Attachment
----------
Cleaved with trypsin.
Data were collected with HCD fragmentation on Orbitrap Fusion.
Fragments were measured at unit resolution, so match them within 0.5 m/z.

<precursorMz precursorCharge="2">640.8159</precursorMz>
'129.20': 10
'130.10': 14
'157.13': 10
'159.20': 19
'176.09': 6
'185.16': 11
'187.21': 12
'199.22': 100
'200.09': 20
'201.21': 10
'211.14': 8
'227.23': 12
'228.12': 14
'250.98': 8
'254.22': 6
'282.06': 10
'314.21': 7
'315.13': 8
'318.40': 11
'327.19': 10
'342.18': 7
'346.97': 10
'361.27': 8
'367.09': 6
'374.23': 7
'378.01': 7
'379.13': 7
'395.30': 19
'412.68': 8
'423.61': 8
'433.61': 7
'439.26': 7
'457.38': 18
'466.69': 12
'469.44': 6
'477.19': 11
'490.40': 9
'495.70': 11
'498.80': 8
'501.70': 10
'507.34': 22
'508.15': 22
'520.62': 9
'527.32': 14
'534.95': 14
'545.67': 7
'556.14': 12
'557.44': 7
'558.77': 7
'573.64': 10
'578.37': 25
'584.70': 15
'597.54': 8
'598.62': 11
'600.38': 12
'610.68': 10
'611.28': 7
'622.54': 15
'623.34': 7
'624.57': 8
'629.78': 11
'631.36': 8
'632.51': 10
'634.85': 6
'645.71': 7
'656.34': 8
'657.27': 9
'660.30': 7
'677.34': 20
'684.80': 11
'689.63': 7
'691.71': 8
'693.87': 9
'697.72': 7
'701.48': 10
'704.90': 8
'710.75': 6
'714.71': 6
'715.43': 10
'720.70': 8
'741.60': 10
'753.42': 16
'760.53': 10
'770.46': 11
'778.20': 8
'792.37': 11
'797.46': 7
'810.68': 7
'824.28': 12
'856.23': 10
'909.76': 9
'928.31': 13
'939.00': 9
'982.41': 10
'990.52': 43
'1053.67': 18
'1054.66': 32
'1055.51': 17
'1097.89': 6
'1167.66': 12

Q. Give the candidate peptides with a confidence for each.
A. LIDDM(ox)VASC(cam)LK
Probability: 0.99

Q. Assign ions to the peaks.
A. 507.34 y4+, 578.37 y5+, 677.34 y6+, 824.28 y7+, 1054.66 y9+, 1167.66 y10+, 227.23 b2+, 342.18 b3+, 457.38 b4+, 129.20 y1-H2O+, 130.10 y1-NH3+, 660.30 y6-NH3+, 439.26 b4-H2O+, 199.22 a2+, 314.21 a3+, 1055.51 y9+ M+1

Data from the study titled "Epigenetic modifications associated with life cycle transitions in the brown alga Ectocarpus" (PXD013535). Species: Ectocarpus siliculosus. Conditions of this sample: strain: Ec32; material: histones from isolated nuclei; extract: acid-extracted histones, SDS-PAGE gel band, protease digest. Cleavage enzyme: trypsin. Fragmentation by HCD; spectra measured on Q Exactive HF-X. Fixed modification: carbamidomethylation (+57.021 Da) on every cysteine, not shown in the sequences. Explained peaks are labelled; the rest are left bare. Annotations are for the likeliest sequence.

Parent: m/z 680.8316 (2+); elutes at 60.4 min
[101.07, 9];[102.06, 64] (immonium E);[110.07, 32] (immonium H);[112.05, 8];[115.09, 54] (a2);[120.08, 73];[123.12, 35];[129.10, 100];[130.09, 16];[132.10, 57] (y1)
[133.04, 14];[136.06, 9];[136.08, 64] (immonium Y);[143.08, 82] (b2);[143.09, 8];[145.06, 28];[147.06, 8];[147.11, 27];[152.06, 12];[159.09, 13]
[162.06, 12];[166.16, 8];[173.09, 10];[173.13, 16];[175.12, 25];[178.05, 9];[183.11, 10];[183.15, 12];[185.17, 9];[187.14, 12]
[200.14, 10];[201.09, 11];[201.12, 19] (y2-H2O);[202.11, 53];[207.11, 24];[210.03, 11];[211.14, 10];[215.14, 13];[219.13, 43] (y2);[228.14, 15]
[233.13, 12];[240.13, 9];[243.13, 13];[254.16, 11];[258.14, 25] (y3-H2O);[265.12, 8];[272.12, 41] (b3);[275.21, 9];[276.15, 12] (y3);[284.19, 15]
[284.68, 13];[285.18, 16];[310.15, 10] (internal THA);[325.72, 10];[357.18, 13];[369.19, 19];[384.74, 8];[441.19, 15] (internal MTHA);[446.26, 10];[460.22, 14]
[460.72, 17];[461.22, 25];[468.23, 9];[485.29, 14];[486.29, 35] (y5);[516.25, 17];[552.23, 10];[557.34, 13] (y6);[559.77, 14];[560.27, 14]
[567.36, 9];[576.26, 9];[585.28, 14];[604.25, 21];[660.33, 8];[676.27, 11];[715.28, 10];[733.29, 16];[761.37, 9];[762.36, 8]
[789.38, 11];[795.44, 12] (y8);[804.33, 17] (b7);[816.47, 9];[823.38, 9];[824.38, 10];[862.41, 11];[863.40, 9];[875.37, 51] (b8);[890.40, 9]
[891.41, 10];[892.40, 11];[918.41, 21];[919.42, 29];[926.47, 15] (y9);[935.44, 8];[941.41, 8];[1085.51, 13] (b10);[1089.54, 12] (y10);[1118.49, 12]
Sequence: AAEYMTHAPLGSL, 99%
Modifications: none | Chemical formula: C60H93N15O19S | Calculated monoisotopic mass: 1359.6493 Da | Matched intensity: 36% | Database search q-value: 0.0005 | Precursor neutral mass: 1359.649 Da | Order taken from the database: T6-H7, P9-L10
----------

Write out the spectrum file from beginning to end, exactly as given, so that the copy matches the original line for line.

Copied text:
Cleaved with trypsin.
Data were collected with HCD fragmentation on Orbitrap Fusion.
Fragments were measured at unit resolution, so match them within 0.5 m/z.

<precursorMz precursorCharge="2">640.8159</precursorMz>
'129.20': 10
'130.10': 14
'157.13': 10
'159.20': 19
'176.09': 6
'185.16': 11
'187.21': 12
'199.22': 100
'200.09': 20
'201.21': 10
'211.14': 8
'227.23': 12
'228.12': 14
'250.98': 8
'254.22': 6
'282.06': 10
'314.21': 7
'315.13': 8
'318.40': 11
'327.19': 10
'342.18': 7
'346.97': 10
'361.27': 8
'367.09': 6
'374.23': 7
'378.01': 7
'379.13': 7
'395.30': 19
'412.68': 8
'423.61': 8
'433.61': 7
'439.26': 7
'457.38': 18
'466.69': 12
'469.44': 6
'477.19': 11
'490.40': 9
'495.70': 11
'498.80': 8
'501.70': 10
'507.34': 22
'508.15': 22
'520.62': 9
'527.32': 14
'534.95': 14
'545.67': 7
'556.14': 12
'557.44': 7
'558.77': 7
'573.64': 10
'578.37': 25
'584.70': 15
'597.54': 8
'598.62': 11
'600.38': 12
'610.68': 10
'611.28': 7
'622.54': 15
'623.34': 7
'624.57': 8
'629.78': 11
'631.36': 8
'632.51': 10
'634.85': 6
'645.71': 7
'656.34': 8
'657.27': 9
'660.30': 7
'677.34': 20
'684.80': 11
'689.63': 7
'691.71': 8
'693.87': 9
'697.72': 7
'701.48': 10
'704.90': 8
'710.75': 6
'714.71': 6
'715.43': 10
'720.70': 8
'741.60': 10
'753.42': 16
'760.53': 10
'770.46': 11
'778.20': 8
'792.37': 11
'797.46': 7
'810.68': 7
'824.28': 12
'856.23': 10
'909.76': 9
'928.31': 13
'939.00': 9
'982.41': 10
'990.52': 43
'1053.67': 18
'1054.66': 32
'1055.51': 17
'1097.89': 6
'1167.66': 12

Q. Give the candidate peptides with a confidence for each.
A. LIDDM(ox)VASC(cam)LK
Probability: 0.99

Q. Assign ions to the peaks.
A. 507.34 y4+, 578.37 y5+, 677.34 y6+, 824.28 y7+, 1054.66 y9+, 1167.66 y10+, 227.23 b2+, 342.18 b3+, 457.38 b4+, 129.20 y1-H2O+, 130.10 y1-NH3+, 660.30 y6-NH3+, 439.26 b4-H2O+, 199.22 a2+, 314.21 a3+, 1055.51 y9+ M+1

Data from the study titled "Epigenetic modifications associated with life cycle transitions in the brown alga Ectocarpus" (PXD013535). Species: Ectocarpus siliculosus. Conditions of this sample: strain: Ec32; material: histones from isolated nuclei; extract: acid-extracted histones, SDS-PAGE gel band, protease digest. Cleavage enzyme: trypsin. Fragmentation by HCD; spectra measured on Q Exactive HF-X. Fixed modification: carbamidomethylation (+57.021 Da) on every cysteine, not shown in the sequences. Explained peaks are labelled; the rest are left bare. Annotations are for the likeliest sequence.

Parent: m/z 680.8316 (2+); elutes at 60.4 min
[101.07, 9];[102.06, 64] (immonium E);[110.07, 32] (immonium H);[112.05, 8];[115.09, 54] (a2);[120.08, 73];[123.12, 35];[129.10, 100];[130.09, 16];[132.10, 57] (y1)
[133.04, 14];[136.06, 9];[136.08, 64] (immonium Y);[143.08, 82] (b2);[143.09, 8];[145.06, 28];[147.06, 8];[147.11, 27];[152.06, 12];[159.09, 13]
[162.06, 12];[166.16, 8];[173.09, 10];[173.13, 16];[175.12, 25];[178.05, 9];[183.11, 10];[183.15, 12];[185.17, 9];[187.14, 12]
[200.14, 10];[201.09, 11];[201.12, 19] (y2-H2O);[202.11, 53];[207.11, 24];[210.03, 11];[211.14, 10];[215.14, 13];[219.13, 43] (y2);[228.14, 15]
[233.13, 12];[240.13, 9];[243.13, 13];[254.16, 11];[258.14, 25] (y3-H2O);[265.12, 8];[272.12, 41] (b3);[275.21, 9];[276.15, 12] (y3);[284.19, 15]
[284.68, 13];[285.18, 16];[310.15, 10] (internal THA);[325.72, 10];[357.18, 13];[369.19, 19];[384.74, 8];[441.19, 15] (internal MTHA);[446.26, 10];[460.22, 14]
[460.72, 17];[461.22, 25];[468.23, 9];[485.29, 14];[486.29, 35] (y5);[516.25, 17];[552.23, 10];[557.34, 13] (y6);[559.77, 14];[560.27, 14]
[567.36, 9];[576.26, 9];[585.28, 14];[604.25, 21];[660.33, 8];[676.27, 11];[715.28, 10];[733.29, 16];[761.37, 9];[762.36, 8]
[789.38, 11];[795.44, 12] (y8);[804.33, 17] (b7);[816.47, 9];[823.38, 9];[824.38, 10];[862.41, 11];[863.40, 9];[875.37, 51] (b8);[890.40, 9]
[891.41, 10];[892.40, 11];[918.41, 21];[919.42, 29];[926.47, 15] (y9);[935.44, 8];[941.41, 8];[1085.51, 13] (b10);[1089.54, 12] (y10);[1118.49, 12]
Sequence: AAEYMTHAPLGSL, 99%
Modifications: none | Chemical formula: C60H93N15O19S | Calculated monoisotopic mass: 1359.6493 Da | Matched intensity: 36% | Database search q-value: 0.0005 | Precursor neutral mass: 1359.649 Da | Order taken from the database: T6-H7, P9-L10